Markets closed over a per cent higher; Sensex soared 639 points & Nifty closed rose 1.23%
- The benchmark S&P BSE Sensex index soared 638.70 points or 1.22 per cent to close at 52,837.21.
- The Nifty 50 index closed 191.95 points or 1.23 per cent higher at 15,824.05.
Domestic stocks markets ended with robust gains on Thursday, July 22, 2021. The benchmark S&P BSE Sensex index soared 638.70 points or 1.22 per cent to close at 52,837.21. The Nifty 50 index closed 191.95 points or 1.23 per cent higher at 15,824.05. Nifty Bank index gained 261.85 points or 0.76 per cent to close at 34,677.30.
The broader markets outperformed on BSE, as the S&P BSE MidCap rallied 1.49 per cent and S&P BSE SmallCap moved 1.52 per cent higher.
On the BSE, 2,168 shares rose and 1065 shares fell. On the Nifty 50 index on NSE, 43 shares advanced and seven shares declined. The top five gainers on Nifty were JSW Steel (up 5.87 per cent), Tech Mahindra (up 5.41 per cent), Bajaj Finance (up 4.16 per cent), Bharti Airtel (up 4.16 per cent) and Tata Steel (up 3.62 per cent). The top five losers were Hindustan Unilever (down 2.34 per cent), Asian Paints (down 1.83 per cent), Bajaj Auto (down 1.17 per cent), Cipla (down 0.51 per cent) and Mahindra & Mahindra (down 0.26 per cent).
Total COVID-19 confirmed cases worldwide were at 19,20,08,050 with 41,27,109 deaths. India reported 4,09,394 active cases of COVID-19 infection and 4,18,987 deaths while 3,04,29,339 patients have been discharged, data showed.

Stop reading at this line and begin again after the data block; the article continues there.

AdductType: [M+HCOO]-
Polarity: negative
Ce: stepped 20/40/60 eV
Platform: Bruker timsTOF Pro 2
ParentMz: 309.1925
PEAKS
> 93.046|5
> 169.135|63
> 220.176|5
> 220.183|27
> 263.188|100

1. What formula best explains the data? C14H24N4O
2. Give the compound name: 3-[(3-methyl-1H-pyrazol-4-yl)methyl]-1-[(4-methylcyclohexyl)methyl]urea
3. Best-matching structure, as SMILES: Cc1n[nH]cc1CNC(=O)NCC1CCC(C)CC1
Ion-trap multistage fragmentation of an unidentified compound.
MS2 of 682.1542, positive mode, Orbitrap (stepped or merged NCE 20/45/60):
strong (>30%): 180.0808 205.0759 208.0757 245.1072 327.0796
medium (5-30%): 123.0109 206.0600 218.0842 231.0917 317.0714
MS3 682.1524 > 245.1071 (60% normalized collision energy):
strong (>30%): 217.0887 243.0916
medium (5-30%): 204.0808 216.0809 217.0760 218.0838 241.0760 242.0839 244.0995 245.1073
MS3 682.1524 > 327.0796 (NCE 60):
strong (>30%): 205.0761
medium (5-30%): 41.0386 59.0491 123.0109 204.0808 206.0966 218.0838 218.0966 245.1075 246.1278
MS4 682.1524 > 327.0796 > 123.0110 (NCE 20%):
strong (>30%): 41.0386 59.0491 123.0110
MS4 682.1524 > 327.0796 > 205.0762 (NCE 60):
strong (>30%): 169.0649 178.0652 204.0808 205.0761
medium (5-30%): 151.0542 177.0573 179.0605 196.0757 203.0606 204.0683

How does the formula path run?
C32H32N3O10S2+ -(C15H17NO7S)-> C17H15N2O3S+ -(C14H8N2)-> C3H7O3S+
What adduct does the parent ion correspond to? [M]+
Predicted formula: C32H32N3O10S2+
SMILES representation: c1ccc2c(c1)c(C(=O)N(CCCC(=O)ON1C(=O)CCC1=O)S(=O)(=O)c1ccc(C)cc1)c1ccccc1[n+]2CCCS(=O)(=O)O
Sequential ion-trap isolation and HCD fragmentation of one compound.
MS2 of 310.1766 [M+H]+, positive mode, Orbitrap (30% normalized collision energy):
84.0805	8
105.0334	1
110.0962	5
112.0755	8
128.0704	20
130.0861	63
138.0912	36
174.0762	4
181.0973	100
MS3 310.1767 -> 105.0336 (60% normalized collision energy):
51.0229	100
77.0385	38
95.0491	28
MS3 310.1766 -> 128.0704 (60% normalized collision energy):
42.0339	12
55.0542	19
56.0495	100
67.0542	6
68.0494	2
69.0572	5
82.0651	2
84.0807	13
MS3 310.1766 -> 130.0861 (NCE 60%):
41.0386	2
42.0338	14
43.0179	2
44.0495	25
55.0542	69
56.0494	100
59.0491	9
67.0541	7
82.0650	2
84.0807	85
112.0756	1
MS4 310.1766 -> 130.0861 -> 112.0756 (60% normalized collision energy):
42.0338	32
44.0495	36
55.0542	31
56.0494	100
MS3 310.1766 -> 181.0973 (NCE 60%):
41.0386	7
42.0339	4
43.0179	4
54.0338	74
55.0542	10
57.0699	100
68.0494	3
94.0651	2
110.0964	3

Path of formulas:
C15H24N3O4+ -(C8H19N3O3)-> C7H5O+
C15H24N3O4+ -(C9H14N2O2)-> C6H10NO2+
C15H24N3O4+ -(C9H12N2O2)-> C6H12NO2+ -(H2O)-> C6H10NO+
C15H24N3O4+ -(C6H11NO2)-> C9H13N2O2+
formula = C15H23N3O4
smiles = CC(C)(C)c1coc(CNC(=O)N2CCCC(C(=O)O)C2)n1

The Asian Development Bank (ADB) has downgraded India's economic growth forecast for the current financial year to 10 per cent on Tuesday, from 11 per cent projected earlier this year, mainly on account of the adverse impact of the coronavirus pandemic. India's GDP growth recovered to 1.6 per cent in the last quarter of the fiscal year ended March 2021, narrowing contraction in the whole fiscal year from 8 per cent estimated in April to a revised 7.3 per cent, the multilateral funding agency said.
The European Central Bank will reveal on Thursday how its new inflation goal affects plans for future monetary policy. Officials must adapt their language on interest rates, asset purchases and other tools for an updated strategy agreed earlier this month, which now aims for inflation of 2 per cent and acknowledges that it may temporarily run higher. The discussion will pave the way for a critical debate in September on whether and how to withdraw emergency bond-buying. The backdrop is a resurgent euro-area economy that faces steep price increases but also considerable uncertainty. Rising Coronavirus cases are prompting some countries to re-tighten travel curbs, and the impact of other disasters, such as Germany's devastating floods, is still unknown.